I’m not sure what my principal thought when I walked into his office a few years back with a poster board under my arm, declaring that I must “stay in the second quadrant.” I had shaped perpendicular lines into four quadrants on the board and told him that I would take on the role of English Department Chair if and only if I could spend most of my time in the second quadrant. No, the second quadrant wasn’t some higher plane of being; it wasn’t hippy jargon or
some metaphorical proclamation. It was a part of a time-management strategy I’d learned from best-selling management guru, Stephen Covey, whose Seven Habits of Highly Successful People has become perhaps the quintessential self help book.
Covey has been on my mind again lately as I notice how the demands on a teacher’s time are increasing exponentially with no end in sight. Applying Covey’s time matrix to a teacher’s day clarifies what’s happening in the current educational climate and suggests what this means for the future of teachers, students and the state of education.
First, the matrix. Covey’s quadrants use “urgency” and “importance” as filters to examine how we spend our time: Do we spend our time wisely? Do we focus on long term goals? Or are we constantly in emergency mode, neglecting what’s most important?
Here’s my take on a teacher’s schedule in four-quadrant form:
Quadrant 1: Urgent & Important
- This is where teachers spend 80% of their time.
- Often preparing for 5 or 6 sections of 4 or 5 different courses, with a single hour of preparation time provided per day, teachers are generally operating in emergency mode, struggling to stay on top of “What am I doing in class today?” much less tomorrow, next week, or next month.
- In the moments they are not sprinting to keep up with the teaching part of their day, they are trying to manage the needs (make up work, test corrections, extra 1-on-1 help, parent calls etc) of 125+ students while trying to also keep on top of grading and returning those 125+ students’ assignments and assessments with timely and meaningful feedback.
Quadrant 2: Important & Not Urgent
(insert crickets chirping)
- Few teachers have the luxury of spending any time in quadrant 2.
- This is a tragedy with enormous repercussions because this is where innovation happens, where vision comes into play, where planning allows significant change, where reflection makes room for improvement, where new ideas germinate. Without quadrant 2, we can all but forget about meaningful reform, about improving classroom practices, about increasing student learning.
Quadrant 3: Urgent & Not Important
- This is where where teachers spend 20% of their time.
- This is where we process paperwork not tied to what happens in the classroom.
- This is where we attend meetings not related to what happens in the classroom.
- This is where we jump through state and federally mandated hoops not directly related to what happens in the classroom.
- This is the single most frustrating part of education today.
Quadrant 4: Not Urgent & Not Important
- This simply doesn’t happen in schools today; there is no extra time, so there is no wasted time. There is no down time, period.
- Teachers are lucky if they have a chance to take a bathroom break much less eat lunch.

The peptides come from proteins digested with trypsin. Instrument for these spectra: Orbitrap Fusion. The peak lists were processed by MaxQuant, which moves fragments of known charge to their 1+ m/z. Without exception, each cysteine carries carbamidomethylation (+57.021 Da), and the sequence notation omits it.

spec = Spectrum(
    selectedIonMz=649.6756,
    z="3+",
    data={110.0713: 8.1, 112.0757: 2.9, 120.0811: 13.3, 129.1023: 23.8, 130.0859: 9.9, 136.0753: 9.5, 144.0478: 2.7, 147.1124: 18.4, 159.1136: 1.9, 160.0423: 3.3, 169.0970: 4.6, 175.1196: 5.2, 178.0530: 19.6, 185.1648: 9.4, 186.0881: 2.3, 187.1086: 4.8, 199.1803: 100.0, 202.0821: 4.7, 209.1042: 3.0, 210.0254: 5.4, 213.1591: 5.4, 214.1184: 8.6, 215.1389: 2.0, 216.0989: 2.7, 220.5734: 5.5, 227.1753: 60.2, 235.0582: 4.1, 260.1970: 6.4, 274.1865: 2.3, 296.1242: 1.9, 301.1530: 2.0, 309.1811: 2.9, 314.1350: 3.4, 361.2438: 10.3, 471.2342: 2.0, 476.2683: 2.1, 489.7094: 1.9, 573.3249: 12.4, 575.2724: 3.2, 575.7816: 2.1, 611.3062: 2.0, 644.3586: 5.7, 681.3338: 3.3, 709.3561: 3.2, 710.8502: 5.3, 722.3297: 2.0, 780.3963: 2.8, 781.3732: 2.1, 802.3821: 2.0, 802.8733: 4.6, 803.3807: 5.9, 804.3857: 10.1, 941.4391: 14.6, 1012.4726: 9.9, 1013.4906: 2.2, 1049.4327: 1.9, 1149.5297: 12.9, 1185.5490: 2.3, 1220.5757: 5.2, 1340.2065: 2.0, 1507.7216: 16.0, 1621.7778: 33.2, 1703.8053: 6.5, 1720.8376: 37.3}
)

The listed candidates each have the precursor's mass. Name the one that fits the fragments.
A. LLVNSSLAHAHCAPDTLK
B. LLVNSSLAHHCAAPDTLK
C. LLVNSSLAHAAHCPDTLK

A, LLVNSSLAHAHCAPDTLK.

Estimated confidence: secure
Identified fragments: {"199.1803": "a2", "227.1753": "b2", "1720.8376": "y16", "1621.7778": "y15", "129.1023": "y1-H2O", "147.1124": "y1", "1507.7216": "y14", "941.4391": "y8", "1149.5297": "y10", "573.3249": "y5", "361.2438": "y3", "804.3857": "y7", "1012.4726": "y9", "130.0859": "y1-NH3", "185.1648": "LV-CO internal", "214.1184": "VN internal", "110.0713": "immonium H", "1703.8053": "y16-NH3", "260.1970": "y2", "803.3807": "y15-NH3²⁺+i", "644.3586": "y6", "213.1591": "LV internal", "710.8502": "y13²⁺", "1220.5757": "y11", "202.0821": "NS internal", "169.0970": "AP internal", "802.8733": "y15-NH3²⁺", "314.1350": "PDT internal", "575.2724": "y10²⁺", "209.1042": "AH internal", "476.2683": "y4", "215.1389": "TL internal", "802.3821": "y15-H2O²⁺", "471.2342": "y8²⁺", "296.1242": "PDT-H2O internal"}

- The days of faculty lounge camaraderie---crowded tables of teacher chat during lunch---are over. Most teachers now eat their lunches in their classrooms while swimming in quadrant 1.
Stephen Covey contends that most people erroneously spend the majority of their time in quadrants 1 and 4 (in emergency and trivia modes) when they should be spending most of their time in quadrant 2, where the big picture stuff happens. He says to live a life consistent with your mission, your values, your goals, you need to spend the majority of your time in quadrant 2.
That was why I walked into my principal’s office with that poster board under arm. If I was to take on an added responsibility, I needed it to reside in quadrant 2. I wanted to create a larger vision for the English Department. I wanted to do more than just complete forms, order supplies, and manage department drama.
Though Covey convincingly touts its importance, time spent in the second quadrant seems like a pipe dream for educators today. I can remember clear as day a couple years ago when a colleague of mine returned from a conference completely excited about a technique she believed would revolutionize the way she taught her content. “I have got to do this!” she exclaimed. Her enthusiasm was contagious and I found myself affirming her, “Yes, you absolutely do!”
Flash forward to today. This colleague of mine, who regularly has 5 different courses to prep in multiple buildings, some of them split classes, has not incorporated that method into her classroom practice. She is an excellent teacher, among the best in the district, but like the majority of teachers today, she is stuck in quadrant 1. If she were afforded time in quadrant 2, she and all of her students would now be reaping the benefits of that idea she was so convinced would revolutionize her teaching.
Simply put, teachers today are stuck in the first quadrant and the increasing demands being placed on their time will only continue to thicken the wall between quadrants 1 and 2.
Stephen Covey: If you’re reading this, give Arne Duncan and the Dept. of Education a call, perhaps a free consult. Tell them that until they create an environment which allows teachers to step out of emergency mode, until they find a way to allow teachers to catch their breath, reflect, envision, and create, any attempts at meaningful school reform are futile.